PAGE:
Employment Law

Need employment law advice? Your employee’s hungry attorney knows the latest on employment at will, reasonable accommodations, and more.

Minimize employer liability, optimize labor relations, bullet-proof your employee handbook and update your knowledge of ADA guidelines with our employment law advice.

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Q. Can we legally prohibit female workers from breastfeeding at work?
The Tribune Co., the U.S. Department of Labor and Greatbanc Trust Co. have agreed to restore $32 million to the media giant’s employee stock ownership plan.
Think twice before shutting down one of several related businesses just to stop the spread of pro-union sentiment. It’s likely to prompt a lawsuit, and a court may well take organized labor’s side.
Shakopee-based Hawkins Tree and Landscaping will pay $500,000 to pay misclassified workers as part of a consent agreement with the U.S. Department of Labor.

The ADA requires employers to work with employees who need reasonable accommodations. Show you did so in good faith by documenting the process. That means tracking email exchanges, taking notes during meetings and generally responding as quickly as possible. Be sure to note the employee’s actions, too.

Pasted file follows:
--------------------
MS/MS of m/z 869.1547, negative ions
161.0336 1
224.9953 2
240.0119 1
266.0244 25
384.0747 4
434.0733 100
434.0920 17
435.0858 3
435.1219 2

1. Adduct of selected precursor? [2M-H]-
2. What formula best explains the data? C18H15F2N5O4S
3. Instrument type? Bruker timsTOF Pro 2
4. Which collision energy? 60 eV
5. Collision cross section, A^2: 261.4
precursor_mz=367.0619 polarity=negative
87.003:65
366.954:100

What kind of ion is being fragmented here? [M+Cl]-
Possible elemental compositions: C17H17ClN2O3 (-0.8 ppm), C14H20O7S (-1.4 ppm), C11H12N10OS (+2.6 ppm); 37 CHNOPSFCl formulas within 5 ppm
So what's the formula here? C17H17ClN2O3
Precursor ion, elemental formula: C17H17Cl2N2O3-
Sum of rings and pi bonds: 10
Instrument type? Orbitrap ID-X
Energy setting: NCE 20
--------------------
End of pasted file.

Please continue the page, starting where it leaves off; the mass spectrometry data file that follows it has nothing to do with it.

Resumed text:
Under the state’s workers’ compensation law, Pennsylvania employees have 120 days to report workplace injuries to their employers. But em­­ployers are free to require more immediate reports. Firing the employee for breaking a timely accident reporting rule doesn’t violate the law.

Sometimes, employers settle an employee lawsuit and expect that to be the end of the matter. But unless the settlement includes an agreement not to apply for any new job openings, the former employee may do just that. And if he’s not hired, he may allege retaliation for prior litigation.

Disabled employees who need reasonable accommodations are entitled to what the ADA calls the interactive reasonable accommo­­dations process. What exactly that means varies by the individual and may change over time. Employers that consider the interactive process as a one-time thing may end up in court.

Q. My company uses a time clock to track the hours of nonexempt employees. When we determine the wages to be paid to employees, can we round up or down to the nearest five-minute increment?
Q. We sometimes require our hourly employees to commute from the office to a two-day meeting that includes company-sponsored social activities and an overnight stay. They then return to the office after meetings on the second day. How do we pay them for this time?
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